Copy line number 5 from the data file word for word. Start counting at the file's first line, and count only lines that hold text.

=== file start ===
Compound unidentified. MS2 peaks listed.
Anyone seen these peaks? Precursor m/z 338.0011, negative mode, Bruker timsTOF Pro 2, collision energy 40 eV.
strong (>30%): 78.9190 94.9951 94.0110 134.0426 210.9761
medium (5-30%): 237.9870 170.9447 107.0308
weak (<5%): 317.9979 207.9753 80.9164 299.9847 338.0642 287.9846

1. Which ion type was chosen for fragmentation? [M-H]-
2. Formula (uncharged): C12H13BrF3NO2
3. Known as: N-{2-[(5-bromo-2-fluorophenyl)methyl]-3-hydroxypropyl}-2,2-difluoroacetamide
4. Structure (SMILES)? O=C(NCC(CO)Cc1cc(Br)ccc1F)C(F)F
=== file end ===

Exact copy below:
weak (<5%): 317.9979 207.9753 80.9164 299.9847 338.0642 287.9846